Accurate estimates of both above-ground biomass (AGB) and below-ground biomass (BGB) are essential for estimating carbon (C) balances at various geographical scales and formulating effective climate change mitigation programs. However, estimating BGB is challenging, particularly for forest ecosystems, so robust allometric equations are needed. To obtain such equations for savanna-woodlands of the West African north sudanian zone, we selected four common native woody species (Anogeissus leiocarpa (DC.) Guill. & Perr., Detarium microcarpum Guill. & Perr., Piliostigma thonningii (Schumach.) Milne-Redh. and Vitellaria paradoxa C.F. Gaertn.). At two sites in Burkina Faso, we determined the BGB of 30 trees of each of these species by excavation, and measured various above-ground dimensional variables. The root:shoot ratio varied widely among the species, from 0.1 to 3.4. Depending on the species, allometric equations based on stem basal area at 20 cm height, basal area at breast height and tree height explained 50–95% of the variation in BGB. The best generic equation we obtained, based on basal area at 20 cm, explained 60% of the variation in BGB across the species. Three previously published generic allometric equations underestimated BGB by 8 to 63%. The presented equations should significantly improve the accuracy of BGB estimates in savanna-woodlands and help avoid costly needs to excavate root systems.

  • Koala, Centre National de Recherche Scientifique et Technologique (CNRST), Institut de l’Environnement et de Recherches Agricoles (INERA), Département Productions Forestières, 03 BP 7047, Ouagadougou 03, Burkina Faso ORCID ID:E-mail: ezeyamb@yahoo.fr (email)
  • Sawadogo, Centre National de Recherche Scientifique et Technologique (CNRST), Institut de l’Environnement et de Recherches Agricoles (INERA), Département Productions Forestières, 03 BP 7047, Ouagadougou 03, Burkina Faso ORCID ID:E-mail: sawadogo_ls@hotmail.com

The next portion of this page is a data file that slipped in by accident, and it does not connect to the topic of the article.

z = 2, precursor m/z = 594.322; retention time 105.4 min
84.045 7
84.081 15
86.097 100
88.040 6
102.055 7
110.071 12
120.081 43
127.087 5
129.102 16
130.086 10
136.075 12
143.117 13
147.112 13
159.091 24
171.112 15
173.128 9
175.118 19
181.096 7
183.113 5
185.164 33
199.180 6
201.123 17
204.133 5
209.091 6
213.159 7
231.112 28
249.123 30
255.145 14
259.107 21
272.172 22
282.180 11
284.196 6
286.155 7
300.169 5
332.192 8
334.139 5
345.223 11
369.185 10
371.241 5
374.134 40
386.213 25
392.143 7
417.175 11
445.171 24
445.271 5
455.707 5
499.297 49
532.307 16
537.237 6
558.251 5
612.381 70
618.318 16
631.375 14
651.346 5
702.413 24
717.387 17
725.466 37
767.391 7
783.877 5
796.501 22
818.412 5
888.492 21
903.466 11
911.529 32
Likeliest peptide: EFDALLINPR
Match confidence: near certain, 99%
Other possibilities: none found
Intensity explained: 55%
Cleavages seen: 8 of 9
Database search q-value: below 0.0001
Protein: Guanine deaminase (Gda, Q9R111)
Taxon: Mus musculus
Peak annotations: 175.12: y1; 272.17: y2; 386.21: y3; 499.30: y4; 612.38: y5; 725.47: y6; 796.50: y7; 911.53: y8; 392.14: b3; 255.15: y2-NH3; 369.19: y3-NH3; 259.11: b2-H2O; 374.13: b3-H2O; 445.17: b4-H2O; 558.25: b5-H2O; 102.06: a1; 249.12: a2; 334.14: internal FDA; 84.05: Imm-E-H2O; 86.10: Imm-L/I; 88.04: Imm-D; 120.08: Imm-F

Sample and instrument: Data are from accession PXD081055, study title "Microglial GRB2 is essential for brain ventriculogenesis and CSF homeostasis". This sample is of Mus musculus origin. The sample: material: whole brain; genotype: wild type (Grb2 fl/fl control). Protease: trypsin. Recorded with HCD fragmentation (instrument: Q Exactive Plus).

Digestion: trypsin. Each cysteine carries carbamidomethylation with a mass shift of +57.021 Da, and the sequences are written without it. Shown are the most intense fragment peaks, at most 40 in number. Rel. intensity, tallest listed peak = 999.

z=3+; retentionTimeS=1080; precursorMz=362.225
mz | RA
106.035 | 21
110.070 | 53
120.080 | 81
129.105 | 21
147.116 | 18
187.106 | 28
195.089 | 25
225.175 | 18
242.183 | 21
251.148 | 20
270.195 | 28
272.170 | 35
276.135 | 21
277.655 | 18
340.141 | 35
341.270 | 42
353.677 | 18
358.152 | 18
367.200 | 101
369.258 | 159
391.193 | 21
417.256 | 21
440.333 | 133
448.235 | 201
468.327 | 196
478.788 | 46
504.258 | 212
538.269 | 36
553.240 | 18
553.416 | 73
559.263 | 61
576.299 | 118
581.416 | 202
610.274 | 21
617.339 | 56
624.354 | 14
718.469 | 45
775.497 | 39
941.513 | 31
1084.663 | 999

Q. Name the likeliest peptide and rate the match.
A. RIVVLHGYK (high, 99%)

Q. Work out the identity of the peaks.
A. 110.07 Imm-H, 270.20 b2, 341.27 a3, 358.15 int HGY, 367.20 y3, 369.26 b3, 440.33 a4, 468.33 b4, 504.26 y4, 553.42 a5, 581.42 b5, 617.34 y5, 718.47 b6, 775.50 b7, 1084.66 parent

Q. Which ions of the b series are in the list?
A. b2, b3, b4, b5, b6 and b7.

• Savadogo, World Agroforestry Centre & International Crop Research Institute for the Semi-Arid Tropics (ICRAF-ICRISAT), West and Central Africa Region-Sahel Node, BP 12404, Niamey, Niger ORCID ID:E-mail: savadogo.patrice@gmail.com
  • Aynekulu, World Agroforestry Centre (ICRAF), United Nations Avenue, P.O. Box 30677-00100, Nairobi, Kenya ORCID ID:E-mail: e.betemariam@cgiar.org
  • Heiskanen, University of Helsinki, Department of Geosciences and Geography, P.O. Box 68, FI-00014 University of Helsinki, Finland ORCID ID:E-mail: janne.heiskanen@helsinki.fi
  • Saïd, International Livestock Research Institute (ILRI). P.O. Box 30709, Nairobi, Kenya ORCID ID:E-mail: m.said@cgiar.org
article id 520, category Research article
Rüdiger Grote. (2002). Foliage and branch biomass estimation of coniferous and deciduous tree species. Silva Fennica vol. 36 no. 4 article id 520. https://doi.org/10.14214/sf.520
Under changing environmental conditions, biomass development on the tree and the stand level may differ from today, regardless if the induced change is due to a shift in the general climate properties or to forest management. Under these conditions, tree biomass can not be derived from tables based on former investigations but has to be defined from particular biomass investigations, which generally calculate tree and stand biomass from sample branches using allometric relationships. Therefore, sample measurements on harvested trees are needed. In this paper, foliage and branch biomass estimation for 6 Norway spruces (Picea abies) and 6 beeches (Fagus sylvatica) harvested in a 56-year-old mixed stand in southern Germany is presented. Different allometric models are investigated to derive branch biomass from branch dimension for both species. The equations that are based on branch length, foliated branch fraction, and branch diameter are used for tree and stand level estimates. However, the variation within the 6 trees of each species was too large for a reliable calculation of stand biomass, especially in case of beech branch wood. Furthermore, the necessity of allometric relations and their applicability in individual-tree models is discussed, and the importance of suitable branch- and tree selection is underlined.
  • Grote, TU München, Chair of Forest Yield Science, Am Hochanger 13, D-85354 Freising, Germany ORCID ID:E-mail: ruediger.grote@lrz.tu-muenchen.de (email)